So basically it's right hand rule of current direction, causing magnetic charges to occur... i get the concept.
 

Thread Starter

Gerry Rzeppa

Joined Jun 17, 2015
170
I think my question has been answered, so we can stop now.

THIS WAS THE QUESTION:

Given the circuit below, with the capacitor previously charged to 100 volts and the resistor large enough so that full discharge will require about an hour:

cap 4.jpg

Please describe the physical changes that take place in wire A and wire B during the discharge period.

AND THIS IS THE ANSWER (in brief, according to Chabay & Sherwood, et al):

When the "B" and "A" legs of the circuit are connected to the capacitor:

(a) there is an instantaneous rearrangement of surface electrons resulting in...
(b) more electrons on the surface of the "B" conductor (and near the lower end of the resistor), and fewer electrons on the surface of the "A" conductor (and near the upper end of the resistor), which...
(c) create the various electric fields necessary to stimulate and sustain the slower movement of electrons inside the conductor that we associate with the term current.

CLOSING REMARKS:

I am satisfied with that answer (and I especially like the way it explains how there can be a potential difference across an open switch connected with long wires to a battery, even when the "I" in "E=IR" is zero).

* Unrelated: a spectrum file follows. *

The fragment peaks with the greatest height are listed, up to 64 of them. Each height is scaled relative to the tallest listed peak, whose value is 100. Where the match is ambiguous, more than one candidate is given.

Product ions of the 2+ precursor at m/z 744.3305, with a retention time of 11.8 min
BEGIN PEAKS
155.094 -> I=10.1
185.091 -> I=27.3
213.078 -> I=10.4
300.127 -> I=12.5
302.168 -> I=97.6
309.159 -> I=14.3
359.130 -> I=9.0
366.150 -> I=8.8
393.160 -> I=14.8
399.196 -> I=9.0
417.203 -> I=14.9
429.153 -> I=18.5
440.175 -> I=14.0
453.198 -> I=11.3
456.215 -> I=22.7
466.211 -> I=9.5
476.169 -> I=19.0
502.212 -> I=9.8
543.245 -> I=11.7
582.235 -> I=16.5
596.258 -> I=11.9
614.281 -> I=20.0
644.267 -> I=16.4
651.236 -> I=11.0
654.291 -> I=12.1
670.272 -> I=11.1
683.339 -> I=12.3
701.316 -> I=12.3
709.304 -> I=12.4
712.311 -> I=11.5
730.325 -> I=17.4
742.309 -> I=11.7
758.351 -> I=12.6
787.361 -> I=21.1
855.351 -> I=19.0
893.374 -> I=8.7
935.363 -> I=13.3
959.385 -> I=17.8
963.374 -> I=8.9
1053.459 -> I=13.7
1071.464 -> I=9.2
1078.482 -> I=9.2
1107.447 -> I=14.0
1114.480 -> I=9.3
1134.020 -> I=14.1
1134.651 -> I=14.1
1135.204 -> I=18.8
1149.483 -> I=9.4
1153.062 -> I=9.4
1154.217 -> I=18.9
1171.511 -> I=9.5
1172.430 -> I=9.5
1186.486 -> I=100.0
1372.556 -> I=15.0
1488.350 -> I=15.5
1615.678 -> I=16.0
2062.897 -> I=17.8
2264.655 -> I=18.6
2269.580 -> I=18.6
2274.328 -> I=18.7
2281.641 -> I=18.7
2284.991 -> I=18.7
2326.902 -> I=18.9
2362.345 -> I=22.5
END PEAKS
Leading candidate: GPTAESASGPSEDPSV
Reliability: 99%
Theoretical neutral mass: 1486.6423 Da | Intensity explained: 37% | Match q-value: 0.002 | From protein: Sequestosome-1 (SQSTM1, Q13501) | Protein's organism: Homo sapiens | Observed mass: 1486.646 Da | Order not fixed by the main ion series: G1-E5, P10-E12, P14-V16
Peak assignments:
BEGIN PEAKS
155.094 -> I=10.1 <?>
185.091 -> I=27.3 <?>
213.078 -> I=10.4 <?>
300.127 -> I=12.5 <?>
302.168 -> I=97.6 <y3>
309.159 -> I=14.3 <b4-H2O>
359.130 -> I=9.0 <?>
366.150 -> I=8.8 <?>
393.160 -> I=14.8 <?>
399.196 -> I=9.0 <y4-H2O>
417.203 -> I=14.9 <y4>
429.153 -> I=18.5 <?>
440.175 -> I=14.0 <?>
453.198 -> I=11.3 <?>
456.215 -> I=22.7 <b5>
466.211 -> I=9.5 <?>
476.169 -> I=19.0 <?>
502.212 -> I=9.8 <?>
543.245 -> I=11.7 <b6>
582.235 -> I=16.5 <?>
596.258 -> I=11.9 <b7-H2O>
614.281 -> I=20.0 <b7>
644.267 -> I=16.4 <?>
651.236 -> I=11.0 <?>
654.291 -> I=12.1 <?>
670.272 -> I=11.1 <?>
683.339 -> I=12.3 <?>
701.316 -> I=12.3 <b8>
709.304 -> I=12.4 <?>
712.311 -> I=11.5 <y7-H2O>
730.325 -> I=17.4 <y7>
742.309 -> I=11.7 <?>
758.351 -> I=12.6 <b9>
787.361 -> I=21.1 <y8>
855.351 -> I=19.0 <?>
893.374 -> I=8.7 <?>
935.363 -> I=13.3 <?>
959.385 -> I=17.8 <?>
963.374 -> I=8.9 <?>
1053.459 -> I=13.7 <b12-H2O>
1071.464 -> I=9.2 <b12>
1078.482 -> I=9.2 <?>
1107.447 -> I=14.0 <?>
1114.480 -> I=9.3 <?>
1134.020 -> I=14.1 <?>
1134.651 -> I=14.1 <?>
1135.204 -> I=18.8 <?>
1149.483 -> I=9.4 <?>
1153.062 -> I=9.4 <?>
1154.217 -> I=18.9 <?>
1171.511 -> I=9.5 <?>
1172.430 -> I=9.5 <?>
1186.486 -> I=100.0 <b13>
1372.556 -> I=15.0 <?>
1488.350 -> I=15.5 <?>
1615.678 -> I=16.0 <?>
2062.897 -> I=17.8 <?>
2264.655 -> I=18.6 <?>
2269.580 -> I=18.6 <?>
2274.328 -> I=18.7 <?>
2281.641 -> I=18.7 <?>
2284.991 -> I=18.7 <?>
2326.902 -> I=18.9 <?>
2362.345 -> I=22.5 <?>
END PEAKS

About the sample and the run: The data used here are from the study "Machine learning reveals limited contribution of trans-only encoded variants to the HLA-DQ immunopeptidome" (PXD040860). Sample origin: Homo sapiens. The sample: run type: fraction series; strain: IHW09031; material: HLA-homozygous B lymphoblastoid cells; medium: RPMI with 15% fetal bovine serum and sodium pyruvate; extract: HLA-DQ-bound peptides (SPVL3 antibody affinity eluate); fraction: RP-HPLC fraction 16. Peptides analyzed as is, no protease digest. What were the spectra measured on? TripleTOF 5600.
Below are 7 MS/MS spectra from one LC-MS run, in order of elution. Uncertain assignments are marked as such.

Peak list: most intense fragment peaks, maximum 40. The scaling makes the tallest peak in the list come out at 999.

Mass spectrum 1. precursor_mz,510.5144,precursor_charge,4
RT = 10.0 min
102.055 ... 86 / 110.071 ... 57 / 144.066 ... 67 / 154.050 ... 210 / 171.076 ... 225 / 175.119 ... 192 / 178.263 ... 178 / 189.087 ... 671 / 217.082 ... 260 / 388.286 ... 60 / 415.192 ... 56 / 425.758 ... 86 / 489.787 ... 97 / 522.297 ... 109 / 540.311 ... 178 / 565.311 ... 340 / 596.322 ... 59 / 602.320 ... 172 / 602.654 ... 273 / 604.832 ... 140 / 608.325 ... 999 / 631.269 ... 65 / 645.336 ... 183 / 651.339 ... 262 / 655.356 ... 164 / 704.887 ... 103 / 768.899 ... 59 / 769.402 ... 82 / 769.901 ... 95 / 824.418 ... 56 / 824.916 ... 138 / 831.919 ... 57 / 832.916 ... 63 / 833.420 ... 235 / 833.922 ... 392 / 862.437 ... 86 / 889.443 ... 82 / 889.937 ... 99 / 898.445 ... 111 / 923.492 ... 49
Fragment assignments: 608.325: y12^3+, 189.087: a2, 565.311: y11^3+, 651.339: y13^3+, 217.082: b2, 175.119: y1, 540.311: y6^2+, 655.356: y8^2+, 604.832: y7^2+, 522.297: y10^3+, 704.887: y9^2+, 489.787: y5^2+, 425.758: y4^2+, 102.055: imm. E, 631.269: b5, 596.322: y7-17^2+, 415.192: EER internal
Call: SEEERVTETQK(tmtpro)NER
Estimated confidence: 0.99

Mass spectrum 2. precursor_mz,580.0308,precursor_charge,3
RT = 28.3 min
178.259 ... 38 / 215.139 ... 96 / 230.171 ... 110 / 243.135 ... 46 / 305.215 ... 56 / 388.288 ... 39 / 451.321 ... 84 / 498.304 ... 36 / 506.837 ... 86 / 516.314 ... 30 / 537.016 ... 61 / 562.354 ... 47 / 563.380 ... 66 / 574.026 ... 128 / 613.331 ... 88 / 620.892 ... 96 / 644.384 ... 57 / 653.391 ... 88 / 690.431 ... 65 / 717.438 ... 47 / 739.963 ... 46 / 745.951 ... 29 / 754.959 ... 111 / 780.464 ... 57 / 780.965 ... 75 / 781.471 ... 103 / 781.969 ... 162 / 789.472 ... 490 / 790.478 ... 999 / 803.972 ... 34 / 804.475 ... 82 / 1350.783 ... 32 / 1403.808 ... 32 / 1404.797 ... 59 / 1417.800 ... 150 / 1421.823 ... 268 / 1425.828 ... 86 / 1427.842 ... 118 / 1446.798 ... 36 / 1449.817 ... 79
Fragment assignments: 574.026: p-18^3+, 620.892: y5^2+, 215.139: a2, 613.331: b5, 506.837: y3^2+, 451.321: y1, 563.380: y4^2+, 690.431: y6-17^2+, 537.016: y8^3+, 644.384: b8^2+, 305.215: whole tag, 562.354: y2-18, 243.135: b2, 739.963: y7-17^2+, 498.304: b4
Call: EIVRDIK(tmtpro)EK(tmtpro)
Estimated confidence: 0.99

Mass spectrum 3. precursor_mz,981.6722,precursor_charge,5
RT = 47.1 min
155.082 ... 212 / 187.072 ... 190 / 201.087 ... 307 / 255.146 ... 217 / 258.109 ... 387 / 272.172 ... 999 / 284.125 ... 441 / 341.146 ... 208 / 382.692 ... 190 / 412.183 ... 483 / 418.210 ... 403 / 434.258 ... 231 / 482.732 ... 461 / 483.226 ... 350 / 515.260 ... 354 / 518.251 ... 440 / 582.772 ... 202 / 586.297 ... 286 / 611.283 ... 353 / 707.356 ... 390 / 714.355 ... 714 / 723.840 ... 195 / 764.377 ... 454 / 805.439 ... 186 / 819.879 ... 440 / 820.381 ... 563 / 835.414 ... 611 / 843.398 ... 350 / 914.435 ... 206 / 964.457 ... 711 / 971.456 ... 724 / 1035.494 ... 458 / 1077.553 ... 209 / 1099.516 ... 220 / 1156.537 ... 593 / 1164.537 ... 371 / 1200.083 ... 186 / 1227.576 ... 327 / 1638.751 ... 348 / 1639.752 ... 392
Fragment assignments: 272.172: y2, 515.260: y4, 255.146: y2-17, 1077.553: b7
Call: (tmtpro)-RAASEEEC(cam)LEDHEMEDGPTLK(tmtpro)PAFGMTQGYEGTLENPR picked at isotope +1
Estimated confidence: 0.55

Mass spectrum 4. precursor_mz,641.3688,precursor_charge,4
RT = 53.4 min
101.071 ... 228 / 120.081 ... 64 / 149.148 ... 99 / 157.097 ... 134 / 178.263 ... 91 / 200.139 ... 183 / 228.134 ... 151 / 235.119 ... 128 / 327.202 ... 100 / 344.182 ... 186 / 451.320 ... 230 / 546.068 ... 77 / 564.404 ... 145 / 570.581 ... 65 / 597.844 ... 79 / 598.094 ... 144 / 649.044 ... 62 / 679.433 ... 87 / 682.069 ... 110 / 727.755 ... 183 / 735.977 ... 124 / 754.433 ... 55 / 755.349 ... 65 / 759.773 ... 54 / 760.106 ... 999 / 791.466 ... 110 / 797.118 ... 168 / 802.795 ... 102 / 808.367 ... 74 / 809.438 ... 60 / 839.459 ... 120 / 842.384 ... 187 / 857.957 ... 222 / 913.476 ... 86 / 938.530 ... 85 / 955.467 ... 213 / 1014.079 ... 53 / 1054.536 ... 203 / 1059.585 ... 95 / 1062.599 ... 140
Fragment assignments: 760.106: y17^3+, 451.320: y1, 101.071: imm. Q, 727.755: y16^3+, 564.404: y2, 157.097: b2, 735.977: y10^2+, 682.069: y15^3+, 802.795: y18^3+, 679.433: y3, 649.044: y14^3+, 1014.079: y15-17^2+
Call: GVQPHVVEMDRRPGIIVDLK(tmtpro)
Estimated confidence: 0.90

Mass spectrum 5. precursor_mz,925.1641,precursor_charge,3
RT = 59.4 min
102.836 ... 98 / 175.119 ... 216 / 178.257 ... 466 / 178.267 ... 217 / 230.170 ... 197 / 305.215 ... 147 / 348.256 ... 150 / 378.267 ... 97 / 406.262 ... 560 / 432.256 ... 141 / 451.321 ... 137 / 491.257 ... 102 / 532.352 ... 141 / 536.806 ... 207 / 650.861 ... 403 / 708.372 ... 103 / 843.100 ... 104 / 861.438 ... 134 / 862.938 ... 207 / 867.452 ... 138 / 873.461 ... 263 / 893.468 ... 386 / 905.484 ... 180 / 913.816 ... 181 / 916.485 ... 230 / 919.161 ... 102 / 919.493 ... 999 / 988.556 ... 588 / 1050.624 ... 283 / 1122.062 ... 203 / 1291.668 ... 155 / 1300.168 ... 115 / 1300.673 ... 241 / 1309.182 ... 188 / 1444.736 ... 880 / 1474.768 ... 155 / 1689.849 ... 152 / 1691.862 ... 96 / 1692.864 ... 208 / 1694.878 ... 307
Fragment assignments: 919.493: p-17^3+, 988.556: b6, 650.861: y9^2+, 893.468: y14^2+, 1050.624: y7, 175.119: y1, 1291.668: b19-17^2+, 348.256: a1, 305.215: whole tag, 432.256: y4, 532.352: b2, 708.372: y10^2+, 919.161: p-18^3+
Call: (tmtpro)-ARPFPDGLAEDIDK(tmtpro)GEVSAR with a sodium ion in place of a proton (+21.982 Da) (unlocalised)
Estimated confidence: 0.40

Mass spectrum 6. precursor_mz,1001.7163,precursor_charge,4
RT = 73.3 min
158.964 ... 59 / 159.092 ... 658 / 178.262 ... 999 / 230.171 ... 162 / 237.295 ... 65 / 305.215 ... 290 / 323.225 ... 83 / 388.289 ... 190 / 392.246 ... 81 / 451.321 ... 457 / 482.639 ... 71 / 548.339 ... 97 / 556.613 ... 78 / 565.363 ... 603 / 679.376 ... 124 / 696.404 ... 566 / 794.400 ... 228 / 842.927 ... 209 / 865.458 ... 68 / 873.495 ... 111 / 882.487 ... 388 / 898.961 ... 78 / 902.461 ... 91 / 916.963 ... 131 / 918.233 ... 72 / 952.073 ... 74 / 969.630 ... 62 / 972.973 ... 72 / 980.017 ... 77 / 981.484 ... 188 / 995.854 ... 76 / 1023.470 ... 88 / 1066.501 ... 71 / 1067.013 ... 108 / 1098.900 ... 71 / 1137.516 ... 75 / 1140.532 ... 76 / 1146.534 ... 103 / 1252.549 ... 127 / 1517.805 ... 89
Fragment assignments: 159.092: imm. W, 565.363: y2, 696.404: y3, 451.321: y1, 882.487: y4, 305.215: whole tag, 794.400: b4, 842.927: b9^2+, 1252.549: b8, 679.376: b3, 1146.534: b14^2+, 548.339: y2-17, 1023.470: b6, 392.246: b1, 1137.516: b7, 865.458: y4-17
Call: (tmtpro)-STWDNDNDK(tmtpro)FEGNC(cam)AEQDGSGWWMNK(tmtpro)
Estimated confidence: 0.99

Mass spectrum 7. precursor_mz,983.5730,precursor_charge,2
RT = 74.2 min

I do, however, wonder why something like the above wasn't proffered as an answer earlier in this thread, which could have reduced it to a mere two or three posts (rather than the six rambling pages to which it has grown).

Thank you all, nevertheless, for your time and interest.
 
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Thread Starter

Gerry Rzeppa

Joined Jun 17, 2015
170
You do know their work is copyrighted so you can't put it in your book?
I don't think that will be a problem since I'll only be making use of their facts and ideas, which can be traced to the earlier work of Hermann Härtel, who built his ideas on a foundation of facts and ideas laid by WiIhelm Weber, who wrote 'way back in 1852. Facts and ideas, as I'm sure you know, are not the proper objects of copyright and/or patent protection. In any case, I'm certain that a simple appeal to the Fair Use doctrine would be sufficient to obtain a summary dismissal of any legal challenges. So I don't foresee any difficulties, but thanks for your concern.
 

MrChips

Joined Oct 2, 2009
19,379
I am sorry to say your conclusion is false.
(a) there is an instantaneous rearrangement of surface electrons resulting in...